By Brian Min

Feature photo by emueses

It started with a Gloria Jeans iced coffee back in high school as a late afternoon pick-me up and ended with a severe bout of insomnia. Several similarly sleep-deprived incidents later involving coffee consumption and it only seemed appropriate to finally make the switch to tea.

Mention tea and one likely conjures up images from a Jane Austen novel and the Victorian mythos surrounding a traditional English tea service, complete with cucumber sandwiches, crumpets and daintily going “pinkies up” while holding petite porcelain cups. Or worse, an incredibly lengthy and formal Japanese chaji and the ceremonial preparation of matcha, further pervading the misconception of tea being a decidedly delicate, feminine and old-fashioned beverage.

Then again, one is just as likely to meet an English football hooligan singing along to “Come On All You Reds” as he puts the kettle on, and if the growing popularity of kombucha culture is any indication (as bearded hipsters trade SCOBYs like baseball cards), then the notion of exclusivity with tea resonates poorly with both gender and class. Predating coffee by at least four centuries, tea is steeped in global culture as strongly as a cup of Korean ginseng tea. Argentinian gauchos sip yerba mate on the Pampas while herding cattle, the Chinese down pots of jasmine and chrysanthemum tea along with har gow and char siu bao, and the Somali greet guests with fresh batches of spiced shaah hawash. So why is it that America continues to have a difficult time comprehending tea beyond a Starbucks chai latte or an aging box of Celestial Seasonings Sleepytime hidden in the recesses of the kitchen cabinet?

There’s a unique and wholesome quality to coffee in America, perhaps from a patriotic pride stemming back to residual resentment from the Boston Tea Party. It’s the beverage of choice for blue-collar America, the working grunt and the disenfranchised artist. American coffee has been branded as “the best part of waking up,” “good to the last drop,” and even Seattle’s Best, if by “best” you mean the working-class subsidiary to its yuppie brethren in Starbucks. Coffee is wonderfully dark, rich and robust, but it’s coffee’s distinct bitterness that provides its soul, inspiring thoughts of Edward Hopper’s “Nighthawks” and Black Hawk Down’s overzealous grind aficionado, Specialist John Grimes.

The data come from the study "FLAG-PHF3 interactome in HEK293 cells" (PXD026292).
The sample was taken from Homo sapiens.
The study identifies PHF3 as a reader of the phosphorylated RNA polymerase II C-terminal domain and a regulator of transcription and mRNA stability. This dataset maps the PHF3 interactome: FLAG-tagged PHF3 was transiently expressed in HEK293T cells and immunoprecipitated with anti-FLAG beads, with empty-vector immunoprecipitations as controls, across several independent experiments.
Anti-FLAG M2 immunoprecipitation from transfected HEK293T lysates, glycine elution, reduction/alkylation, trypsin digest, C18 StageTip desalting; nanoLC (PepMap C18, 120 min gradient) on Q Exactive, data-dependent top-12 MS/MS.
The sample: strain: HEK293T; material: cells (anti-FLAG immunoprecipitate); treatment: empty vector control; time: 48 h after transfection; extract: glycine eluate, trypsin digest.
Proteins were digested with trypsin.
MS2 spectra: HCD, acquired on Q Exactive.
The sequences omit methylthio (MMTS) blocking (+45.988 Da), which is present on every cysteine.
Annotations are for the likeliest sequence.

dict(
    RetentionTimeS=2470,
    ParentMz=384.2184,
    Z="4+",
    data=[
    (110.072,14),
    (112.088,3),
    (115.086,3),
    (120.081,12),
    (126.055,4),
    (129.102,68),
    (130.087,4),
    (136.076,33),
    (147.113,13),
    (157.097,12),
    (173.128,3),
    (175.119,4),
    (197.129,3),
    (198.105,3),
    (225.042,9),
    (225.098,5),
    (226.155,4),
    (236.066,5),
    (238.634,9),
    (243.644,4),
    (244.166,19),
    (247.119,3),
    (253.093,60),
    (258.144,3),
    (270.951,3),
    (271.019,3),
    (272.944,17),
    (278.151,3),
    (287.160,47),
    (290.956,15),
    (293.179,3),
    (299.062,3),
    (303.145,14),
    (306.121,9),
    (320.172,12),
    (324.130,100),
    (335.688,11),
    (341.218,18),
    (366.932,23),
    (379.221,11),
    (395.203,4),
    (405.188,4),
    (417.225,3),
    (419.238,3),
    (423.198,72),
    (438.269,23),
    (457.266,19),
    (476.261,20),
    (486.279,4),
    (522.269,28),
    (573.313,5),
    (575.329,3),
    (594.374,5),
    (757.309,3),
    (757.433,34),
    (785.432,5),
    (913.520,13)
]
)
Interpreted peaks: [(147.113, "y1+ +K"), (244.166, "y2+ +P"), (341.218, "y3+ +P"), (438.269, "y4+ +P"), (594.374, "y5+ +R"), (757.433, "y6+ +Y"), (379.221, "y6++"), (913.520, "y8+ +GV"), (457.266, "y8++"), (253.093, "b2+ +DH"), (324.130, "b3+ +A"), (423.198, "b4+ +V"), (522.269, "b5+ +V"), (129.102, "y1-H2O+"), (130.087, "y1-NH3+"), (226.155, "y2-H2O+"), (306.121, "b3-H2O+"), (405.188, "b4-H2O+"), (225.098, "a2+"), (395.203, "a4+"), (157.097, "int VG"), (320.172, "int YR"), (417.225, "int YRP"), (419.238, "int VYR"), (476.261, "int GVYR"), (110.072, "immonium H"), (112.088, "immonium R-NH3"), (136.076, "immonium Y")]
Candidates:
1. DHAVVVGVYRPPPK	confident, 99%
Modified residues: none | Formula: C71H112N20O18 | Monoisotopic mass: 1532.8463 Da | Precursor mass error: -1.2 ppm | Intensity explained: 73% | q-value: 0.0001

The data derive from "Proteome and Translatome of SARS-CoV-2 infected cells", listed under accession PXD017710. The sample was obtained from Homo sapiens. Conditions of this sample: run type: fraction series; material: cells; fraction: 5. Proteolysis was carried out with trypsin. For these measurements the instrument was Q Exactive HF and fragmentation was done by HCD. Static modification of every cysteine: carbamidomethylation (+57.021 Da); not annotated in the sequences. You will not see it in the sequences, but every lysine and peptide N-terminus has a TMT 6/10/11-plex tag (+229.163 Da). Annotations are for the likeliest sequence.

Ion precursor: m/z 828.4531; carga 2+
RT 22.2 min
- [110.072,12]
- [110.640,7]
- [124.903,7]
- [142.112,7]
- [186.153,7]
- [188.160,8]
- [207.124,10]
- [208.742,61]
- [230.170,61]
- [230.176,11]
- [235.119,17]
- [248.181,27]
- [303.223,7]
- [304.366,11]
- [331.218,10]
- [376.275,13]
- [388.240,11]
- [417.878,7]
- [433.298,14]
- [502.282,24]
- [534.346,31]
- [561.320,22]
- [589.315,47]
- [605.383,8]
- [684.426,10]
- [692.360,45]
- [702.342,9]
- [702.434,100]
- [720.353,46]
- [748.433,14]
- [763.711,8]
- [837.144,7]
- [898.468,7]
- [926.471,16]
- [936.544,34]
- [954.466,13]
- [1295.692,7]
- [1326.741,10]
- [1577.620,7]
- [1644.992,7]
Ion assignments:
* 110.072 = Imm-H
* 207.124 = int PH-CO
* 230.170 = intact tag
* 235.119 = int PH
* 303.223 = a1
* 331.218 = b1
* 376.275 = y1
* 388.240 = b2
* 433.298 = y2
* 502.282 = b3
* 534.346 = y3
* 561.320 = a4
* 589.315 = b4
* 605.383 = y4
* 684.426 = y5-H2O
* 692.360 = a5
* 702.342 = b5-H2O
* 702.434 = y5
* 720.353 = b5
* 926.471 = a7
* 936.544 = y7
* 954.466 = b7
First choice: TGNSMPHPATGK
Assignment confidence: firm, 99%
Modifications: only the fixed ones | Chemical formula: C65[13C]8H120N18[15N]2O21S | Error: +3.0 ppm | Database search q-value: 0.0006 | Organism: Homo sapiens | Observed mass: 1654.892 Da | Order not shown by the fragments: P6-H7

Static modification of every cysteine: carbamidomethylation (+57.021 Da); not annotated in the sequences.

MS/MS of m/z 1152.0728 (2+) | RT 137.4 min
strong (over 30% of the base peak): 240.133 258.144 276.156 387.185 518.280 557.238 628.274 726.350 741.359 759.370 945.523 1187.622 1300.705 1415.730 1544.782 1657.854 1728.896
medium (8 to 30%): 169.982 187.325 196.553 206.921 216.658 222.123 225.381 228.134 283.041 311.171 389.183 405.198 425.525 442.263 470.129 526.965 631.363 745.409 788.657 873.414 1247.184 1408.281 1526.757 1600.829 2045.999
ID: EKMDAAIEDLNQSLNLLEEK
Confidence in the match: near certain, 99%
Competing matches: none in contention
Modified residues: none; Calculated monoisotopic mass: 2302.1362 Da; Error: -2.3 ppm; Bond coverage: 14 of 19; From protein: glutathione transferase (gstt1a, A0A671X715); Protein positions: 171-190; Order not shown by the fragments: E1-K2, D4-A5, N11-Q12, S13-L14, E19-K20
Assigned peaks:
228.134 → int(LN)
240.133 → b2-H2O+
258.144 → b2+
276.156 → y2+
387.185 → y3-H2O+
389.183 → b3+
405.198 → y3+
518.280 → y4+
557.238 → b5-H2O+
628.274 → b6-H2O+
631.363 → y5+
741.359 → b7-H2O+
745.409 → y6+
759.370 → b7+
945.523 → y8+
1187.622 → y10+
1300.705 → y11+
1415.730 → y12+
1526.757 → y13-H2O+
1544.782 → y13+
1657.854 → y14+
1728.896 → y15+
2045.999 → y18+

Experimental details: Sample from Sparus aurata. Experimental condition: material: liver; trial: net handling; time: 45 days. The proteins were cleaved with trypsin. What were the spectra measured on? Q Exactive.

Still, one can argue that America has effectively bastardized coffee, diluting it with artificial flavor syrups, powdered non-dairy creamers, and chocolate syrup, stopping just short of turning it into a diner milkshake or topping the abomination with a maraschino cherry. It also wouldn’t be far off to propose that American never understood coffee before the Starbucks era either, relying mostly on instant “flavor buds” and Maxwell House’s loathsome International Cafe series. Only lately have the States been giving the bean its due diligence, learning to differentiate the subtle nuances between regional varieties, understanding the roasting process, grind texture and even how it’s brewed. Compare a cup of Chicago’s own Metropolis Coffee with one from Dunkin’ Donuts and you’ll start to understand how far the country’s come with their joe.

Arguably, the transition to tea on account of caffeine is contentious since tea tends to contain as much, if not, more caffeine as coffee (so perhaps the issue is psychological?). Still, the health benefits of tea are substantiated and numerous, and quite frankly, tea tastes better. Beyond the sheer volume of flavors, colors and scents, there exists an intrinsic connection with tea that reaches far beyond a demitasse of coffee after a meal. Then again, that just might be the Jane Austen talking.

Whether you’re drinking tea or coffee, support your local businesses and vendors. Rishi Tea (Milwaukee, WI), Metropolis Coffee, Shui Tea, Intelligentsia Coffee & Tea, Alterra, Anodyne (Milwaukee, WI), Ipsento Coffee House and Roaster and Coffee Ambassadors.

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